NIGERIA spent a total of $1.32bn on the importation of petrol and other petroleum derivatives in 2020 according to recent data just published by the Central Bank of Nigeria (CBN) despite being the world’s sixth largest crude oil exporter.
Historically, Nigeria has produced 2.5m barrels of crude oil a day, the bulk of which has been exported but despite being a leading member of the Organisation of Petroleum Exporting Countries (Opec), she imports petrol. Over the last 25 or so years, Nigeria has been dependent on imports because her three state-owned refineries in Warri, Port Harcourt and Kaduna have all broken down.
It was not until earlier this year that Dangote Industries stepped in to fill the breach when the company commissioned a private sector refinery in the Lekki area of Lagos State. With a single crude oil distillation unit, it will be the largest single-train refinery in the world as at full production, it will be able to produce 50m litres of petrol and 17,000,000 litres of diesel daily, as well as aviation fuel and plastic products.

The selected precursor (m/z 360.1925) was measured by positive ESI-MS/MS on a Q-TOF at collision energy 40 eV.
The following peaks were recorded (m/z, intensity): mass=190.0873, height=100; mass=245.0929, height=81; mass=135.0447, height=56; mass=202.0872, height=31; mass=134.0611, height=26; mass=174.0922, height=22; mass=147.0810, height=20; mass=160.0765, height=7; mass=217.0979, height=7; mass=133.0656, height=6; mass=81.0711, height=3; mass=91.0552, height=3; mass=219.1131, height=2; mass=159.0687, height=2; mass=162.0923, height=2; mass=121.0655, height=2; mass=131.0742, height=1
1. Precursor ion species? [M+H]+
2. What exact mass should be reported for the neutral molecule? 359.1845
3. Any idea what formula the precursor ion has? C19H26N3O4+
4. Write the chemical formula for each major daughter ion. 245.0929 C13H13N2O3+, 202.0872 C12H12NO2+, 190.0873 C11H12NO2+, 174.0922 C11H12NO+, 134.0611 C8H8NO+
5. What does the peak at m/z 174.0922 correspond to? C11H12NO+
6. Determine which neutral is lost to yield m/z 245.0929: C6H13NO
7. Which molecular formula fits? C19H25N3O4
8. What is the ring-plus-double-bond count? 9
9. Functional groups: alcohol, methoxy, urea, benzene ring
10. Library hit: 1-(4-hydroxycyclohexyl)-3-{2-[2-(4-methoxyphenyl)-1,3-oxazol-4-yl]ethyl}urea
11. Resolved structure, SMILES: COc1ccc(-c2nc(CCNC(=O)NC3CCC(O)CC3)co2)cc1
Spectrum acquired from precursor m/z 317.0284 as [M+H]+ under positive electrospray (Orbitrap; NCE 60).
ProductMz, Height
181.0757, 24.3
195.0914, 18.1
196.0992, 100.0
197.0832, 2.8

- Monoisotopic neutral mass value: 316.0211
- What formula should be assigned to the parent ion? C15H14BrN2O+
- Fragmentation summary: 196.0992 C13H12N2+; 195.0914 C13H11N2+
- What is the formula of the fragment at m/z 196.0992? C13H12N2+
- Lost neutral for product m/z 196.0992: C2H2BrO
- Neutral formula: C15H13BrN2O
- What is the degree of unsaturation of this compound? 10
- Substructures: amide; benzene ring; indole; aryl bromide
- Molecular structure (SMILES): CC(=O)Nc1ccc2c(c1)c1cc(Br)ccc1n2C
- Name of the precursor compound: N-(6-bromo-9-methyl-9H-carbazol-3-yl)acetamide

In 2020, however, Nigeria was heavily dependent on petrol product imports, with the amount spent purchasing them rising to $1.32bn from $2.10bn in 2019. Although the CBN did not specify the full list of products that were imported, Nigeria’s oil imports consist mainly of petrol, diesel and kerosene.
Fuel consumption and imports plunged to record low in the second quarter of 2020 amid the lockdown imposed by the federal government to contain the spread of the Covid-19 pandemic. Under Nigeria’s distorted market structure, the Nigerian National Petroleum Corporation is the major importer of petroleum products and sole importer of petrol into the country amid a lack of full deregulation in the downstream oil sector and a scarcity of foreign exchange.